On the one hand, it can help make the conversation less awkward.
“The benefit of having a conversation about inflation in this negotiation is that it depersonalizes it,” she said.
“And women in particular, who have traditionally had a hard time asking for pay rises on their own behalf, it probably makes them feel more comfortable..”
Prof Buchanan said workers should “absolutely” mention inflation.
“Wages should always reflect inflation and overall productivity,” he said.
But proceed with caution, he added.
“Employers get quite irritable when workers start talking about salary.”
Do your preparation
Whether it’s printing out the recent FWC salary increase decision, researching the average pay range for a similar role, or making a list of why you’re good at your job, it’s worth worth being prepared.
“Preparation is key,” said Ms Barnes, the mediation expert.
She recommends writing what you want to say. Even if you don’t use it in conversation, the process will help you.
What do you want to accomplish? What are you ready to accept? What are you prepared to do if your request for a raise is denied?
Are you willing to quit, even if you otherwise like your job?
“Unless you have a really clear idea of these three things, then you have a bit too scattered an approach in terms of negotiations.“
Karen Gateley, the human resources specialist, also recommended preparation.
“Always think about the value you add to the business,” she said.
This applies to any type of work, even waiting tables.
“You can talk about building strong relationships with repeat customers.”
Is it a good time to ask for a raise?
Australia is in the midst of one of the biggest labor shortages in its history, with the unemployment rate at its lowest in 48 years.
Workers in most sectors were in a stronger position than usual to negotiate pay rises, Ms Barnes said.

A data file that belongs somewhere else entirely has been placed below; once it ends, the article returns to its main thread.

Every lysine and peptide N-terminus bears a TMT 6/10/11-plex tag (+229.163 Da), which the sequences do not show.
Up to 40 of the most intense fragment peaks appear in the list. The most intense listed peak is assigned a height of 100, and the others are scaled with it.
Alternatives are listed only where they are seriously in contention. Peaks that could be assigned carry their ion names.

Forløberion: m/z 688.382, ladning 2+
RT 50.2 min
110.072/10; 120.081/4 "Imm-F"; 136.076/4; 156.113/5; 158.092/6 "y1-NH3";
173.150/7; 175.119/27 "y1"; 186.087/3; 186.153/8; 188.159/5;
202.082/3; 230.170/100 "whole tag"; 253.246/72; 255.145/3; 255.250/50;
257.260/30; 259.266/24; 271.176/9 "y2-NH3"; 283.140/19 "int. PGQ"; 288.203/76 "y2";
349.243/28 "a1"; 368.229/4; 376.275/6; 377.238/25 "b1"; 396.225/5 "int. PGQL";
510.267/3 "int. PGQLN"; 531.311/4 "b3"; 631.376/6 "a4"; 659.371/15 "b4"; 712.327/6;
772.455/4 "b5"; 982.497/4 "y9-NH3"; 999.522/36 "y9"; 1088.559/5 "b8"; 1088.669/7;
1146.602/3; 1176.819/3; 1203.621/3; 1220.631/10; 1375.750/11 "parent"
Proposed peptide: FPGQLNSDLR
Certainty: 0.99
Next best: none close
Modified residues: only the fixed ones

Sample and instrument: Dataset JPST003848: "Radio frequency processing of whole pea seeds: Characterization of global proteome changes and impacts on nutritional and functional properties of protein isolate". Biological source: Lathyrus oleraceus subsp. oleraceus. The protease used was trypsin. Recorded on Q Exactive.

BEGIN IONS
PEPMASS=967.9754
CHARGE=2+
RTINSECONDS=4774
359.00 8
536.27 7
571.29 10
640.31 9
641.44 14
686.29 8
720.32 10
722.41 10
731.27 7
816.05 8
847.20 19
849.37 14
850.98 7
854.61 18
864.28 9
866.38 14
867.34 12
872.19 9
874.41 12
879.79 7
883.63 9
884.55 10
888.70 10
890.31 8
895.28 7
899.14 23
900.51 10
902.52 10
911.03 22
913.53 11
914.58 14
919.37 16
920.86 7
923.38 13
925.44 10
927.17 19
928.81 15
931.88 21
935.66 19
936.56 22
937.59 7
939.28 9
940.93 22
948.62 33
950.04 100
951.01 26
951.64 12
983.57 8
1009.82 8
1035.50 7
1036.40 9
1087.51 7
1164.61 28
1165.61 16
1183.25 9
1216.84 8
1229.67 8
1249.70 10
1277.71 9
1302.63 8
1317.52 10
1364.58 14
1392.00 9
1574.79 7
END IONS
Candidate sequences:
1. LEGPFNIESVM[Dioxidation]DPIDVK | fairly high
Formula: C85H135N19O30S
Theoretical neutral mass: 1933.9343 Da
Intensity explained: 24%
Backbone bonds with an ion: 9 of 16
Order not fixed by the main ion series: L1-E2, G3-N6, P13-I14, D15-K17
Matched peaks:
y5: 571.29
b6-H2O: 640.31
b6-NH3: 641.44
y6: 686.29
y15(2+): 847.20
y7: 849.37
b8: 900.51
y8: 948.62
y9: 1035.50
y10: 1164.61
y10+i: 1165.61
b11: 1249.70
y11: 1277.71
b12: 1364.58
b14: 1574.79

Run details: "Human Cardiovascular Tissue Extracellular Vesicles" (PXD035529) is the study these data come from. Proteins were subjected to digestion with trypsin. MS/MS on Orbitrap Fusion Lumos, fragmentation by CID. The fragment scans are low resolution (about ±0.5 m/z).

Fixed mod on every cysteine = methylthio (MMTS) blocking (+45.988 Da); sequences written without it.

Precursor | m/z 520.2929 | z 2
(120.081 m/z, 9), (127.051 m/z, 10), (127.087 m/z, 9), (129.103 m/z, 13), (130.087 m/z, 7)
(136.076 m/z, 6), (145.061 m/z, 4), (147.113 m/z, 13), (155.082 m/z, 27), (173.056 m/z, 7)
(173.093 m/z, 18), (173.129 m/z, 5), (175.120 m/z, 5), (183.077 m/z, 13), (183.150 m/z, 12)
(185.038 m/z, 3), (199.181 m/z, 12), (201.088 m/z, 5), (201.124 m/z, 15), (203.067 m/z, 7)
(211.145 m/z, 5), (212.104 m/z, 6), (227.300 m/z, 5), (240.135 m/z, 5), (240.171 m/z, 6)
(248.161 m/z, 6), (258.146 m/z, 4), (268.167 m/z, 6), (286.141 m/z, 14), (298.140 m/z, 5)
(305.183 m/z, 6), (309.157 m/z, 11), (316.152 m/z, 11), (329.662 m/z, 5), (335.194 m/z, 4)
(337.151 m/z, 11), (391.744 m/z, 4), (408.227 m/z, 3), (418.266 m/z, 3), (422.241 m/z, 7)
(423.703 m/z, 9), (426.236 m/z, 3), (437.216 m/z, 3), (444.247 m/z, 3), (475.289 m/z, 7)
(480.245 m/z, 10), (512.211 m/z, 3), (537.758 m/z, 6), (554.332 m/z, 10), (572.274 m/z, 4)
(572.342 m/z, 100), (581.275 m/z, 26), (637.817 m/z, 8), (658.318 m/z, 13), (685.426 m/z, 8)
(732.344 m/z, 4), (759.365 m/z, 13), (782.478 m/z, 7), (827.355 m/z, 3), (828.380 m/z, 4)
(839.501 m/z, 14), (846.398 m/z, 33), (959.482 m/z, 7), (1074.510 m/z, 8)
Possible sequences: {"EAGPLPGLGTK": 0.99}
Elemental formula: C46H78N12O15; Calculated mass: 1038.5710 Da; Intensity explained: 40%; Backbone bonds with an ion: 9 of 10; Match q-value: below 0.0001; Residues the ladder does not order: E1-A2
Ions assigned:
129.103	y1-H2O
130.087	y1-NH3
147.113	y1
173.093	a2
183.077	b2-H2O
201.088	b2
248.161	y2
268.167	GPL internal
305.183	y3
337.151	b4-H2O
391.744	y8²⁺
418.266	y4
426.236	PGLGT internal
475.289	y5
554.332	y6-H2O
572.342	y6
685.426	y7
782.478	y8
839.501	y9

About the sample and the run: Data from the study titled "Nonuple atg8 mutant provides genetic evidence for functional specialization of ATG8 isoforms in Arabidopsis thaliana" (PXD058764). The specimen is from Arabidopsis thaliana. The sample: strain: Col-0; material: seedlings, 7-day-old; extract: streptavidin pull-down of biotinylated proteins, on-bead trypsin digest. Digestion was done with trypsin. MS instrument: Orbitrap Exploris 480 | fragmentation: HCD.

This includes jobs in hospitality, retail or care (these are sometimes referred to as low-skilled workers), she added.
“It’s really hard to replace workers, she says.
“I would probably say low-skilled workers have a better bargaining position than previous periods.“
Professor Buchanan agreed, but stressed that wage growth remained weak.
One reason for this was that employers remained “often very reluctant” to pay an employee more, as other employees would demand the same, magnifying the cost to the entire company.
The only exception to this rule was new workers, who could start with a higher salary without rocking the boat.
“In a workplace, there’s such a thing as salary relativity – if you move one person’s salary, you have to move other people’s salaries.
“Most workers get a raise by changing jobs.”
He predicted that only around 1-2% of the labor market would manage to negotiate a wage increase in line with inflation, despite the labor shortage.
Emma from Melbourne, who got a 7% pay rise without having to quit her job, seems to be one of those lucky few percent.
She said she framed the compensation conversation around what was “sustainable.” She didn’t want to leave, but was ready to.
“I said, ‘I just need to look at what’s viable for me.'”
In the end, his boss was willing to pay an existing employee more than go to the trouble and risk of hiring a new one.
“Investing in new talent and the ability to change office dynamics isn’t always worth it, when someone is only asking for $5,000 more,” Emma said.
Amy’s story also ends happily. After her salary request was rejected, she found another job – one with almost double the salary.
“It’s ignorant of business to say we don’t care about your finances,” she said.
“If you can’t afford to pay employees a living wage, you can also inflate and raise your own prices.”